One such location that gave me a bit of trouble with research is the old Grand Trunk Railway station in Goderich. Sitting next to the rails it once served yet still within sight of the downtown; this old station remains a bit of mystery still today. When it comes to the history of the railroad in Goderich, it is a bit muddy.
The railroad first came to Goderich in the form of an idea; economic forces joined with peers from Brantford and Buffalo to build a line that ran between the three locations in response to the lack of commitment from Great Western and Grand Trunk. The Buffalo & Lake Huron Railway struggled through the first years before pushing through Stratford in 1856 and finally arriving in Goderich two years later. While the primary purpose of the railway would be to connect to Chicago via the upper Great Lakes, the railway company positioned their first station reasonably distant from the harbour and the downtown. The simple shed style station stood where the rail line crossed the Huron Road, today Highway 8. The exact look of this first station is unknown as no photographs exist of the original station. By 1864, Grand Trunk had assumed control over Buffalo & Lake Huron and continued operations. By 1873 a new station had been constructed near where the first station had stood. Again there is no physical record of this second station. There is a good chance the station followed a Gothic Revival style and was constructed out of wood. It may have even looked like the station Grand Trunk completed in Stratford during this same period.
Under the guidance of Charles Hayles, Grand Trunk launched a modernisation program of many of their older stations starting in 1896. Given that Goderich sat at the end of a line, the old station stood for replacement. Rather than use the existing location, Grand Trunk moved the station closer to the downtown, setting it at the end of East Street, with a straight line right into the centre of town. The new station also showed off the new profitability of Grand Trunk, being constructed with a limestone foundation and details and a red brick exterior. The overall style is a blend of the popular Queen Anne Revival style with some Victorian elements remaining. The station featured a pair of round towers on the street-facing side and a couple of square towers on the rail side. The roof featured a pair of dormers into the upper attic area. A porte-cochère provided shelter for arriving passengers. The interior featured a single waiting room with a separate smoking room for men, a station master’s office and a ticket window. A telegraph operator bay and baggage room completed the station. The passenger areas were well appointed with tile floor, big bright windows and good lighting. A fire in 1910 gutted the new station; rather than replace it, Grand Trunk instead restored the station. However, the reconstruction eliminated the dormers and square towers and combined the waiting rooms into a large single one to save time and money. Canadian National took over operations in 1923 and, throughout the next half-century, changed little about the station. It never even received a coat of paint in the mid-century. Passenger services out of the station ceased in 1973. Canadian National continued to maintain freight and yard operations out of the old station until turning over the entire branch line, yard, and station to the Goderich-Exeter Railroad in 1992. The old station became the headquarters for the shortline operator. Railroad operations continued from the station until 2001, when they were moved to Stratford.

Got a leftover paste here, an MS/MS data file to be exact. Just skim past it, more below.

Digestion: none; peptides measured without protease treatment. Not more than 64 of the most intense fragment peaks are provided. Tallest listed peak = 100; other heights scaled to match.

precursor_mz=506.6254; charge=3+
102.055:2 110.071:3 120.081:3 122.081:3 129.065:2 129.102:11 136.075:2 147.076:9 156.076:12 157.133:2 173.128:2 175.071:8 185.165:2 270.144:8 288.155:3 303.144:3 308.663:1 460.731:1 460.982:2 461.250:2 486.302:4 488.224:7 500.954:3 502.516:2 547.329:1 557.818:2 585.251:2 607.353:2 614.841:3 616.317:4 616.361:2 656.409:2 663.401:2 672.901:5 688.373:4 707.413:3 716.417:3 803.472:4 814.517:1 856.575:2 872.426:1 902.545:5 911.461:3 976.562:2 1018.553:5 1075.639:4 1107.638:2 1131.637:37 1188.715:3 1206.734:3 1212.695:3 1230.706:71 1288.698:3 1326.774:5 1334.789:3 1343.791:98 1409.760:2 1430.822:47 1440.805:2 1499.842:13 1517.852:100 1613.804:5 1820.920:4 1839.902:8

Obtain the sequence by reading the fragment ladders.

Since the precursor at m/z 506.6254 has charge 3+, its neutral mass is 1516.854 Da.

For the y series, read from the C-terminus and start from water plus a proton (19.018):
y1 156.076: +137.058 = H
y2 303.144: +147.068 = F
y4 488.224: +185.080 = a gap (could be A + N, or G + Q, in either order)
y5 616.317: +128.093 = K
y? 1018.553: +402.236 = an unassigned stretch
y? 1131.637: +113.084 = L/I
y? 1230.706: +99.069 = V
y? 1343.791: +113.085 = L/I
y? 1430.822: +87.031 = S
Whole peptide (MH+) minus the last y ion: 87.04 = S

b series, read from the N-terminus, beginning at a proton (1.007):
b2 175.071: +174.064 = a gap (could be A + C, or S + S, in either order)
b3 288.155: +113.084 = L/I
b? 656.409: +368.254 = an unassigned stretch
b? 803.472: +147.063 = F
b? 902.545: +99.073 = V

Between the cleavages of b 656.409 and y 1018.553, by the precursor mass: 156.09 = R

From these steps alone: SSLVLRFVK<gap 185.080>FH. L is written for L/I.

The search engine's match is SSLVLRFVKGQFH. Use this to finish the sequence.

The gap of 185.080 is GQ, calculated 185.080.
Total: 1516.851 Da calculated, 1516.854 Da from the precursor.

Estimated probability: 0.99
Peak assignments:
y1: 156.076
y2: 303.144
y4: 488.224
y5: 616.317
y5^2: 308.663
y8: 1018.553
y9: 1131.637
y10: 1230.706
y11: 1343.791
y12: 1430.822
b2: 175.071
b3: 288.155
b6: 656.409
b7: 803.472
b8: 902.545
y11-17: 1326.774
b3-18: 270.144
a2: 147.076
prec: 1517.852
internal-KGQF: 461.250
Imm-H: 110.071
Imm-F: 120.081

While Goderich-Exeter continues to use the rail yard and branch line, the station was sold to a local construction firm that used it as their main office. During this time, the station underwent a renovation to support its use as a commercial space, and after seven years, the station looked worse for wear. Katrina Bos purchased the station in 2008; under her direction, it underwent a series of renovations and restorations to restore at least the exterior to how it looked in 1910. Bos opened the old station under the name East Street Station as a community hub and event space for local not-for-profit groups who needed meetings and similar events. East Street did not last long, and in 2010 the station came under the ownership of a local media group. FauxPop Media again conducted an extensive renovation of the old station converting it into a media production facility for television and film productions. While I’m unsure if the station remains in use, FauxPop Media maintains a presence on Social Media with references to the station.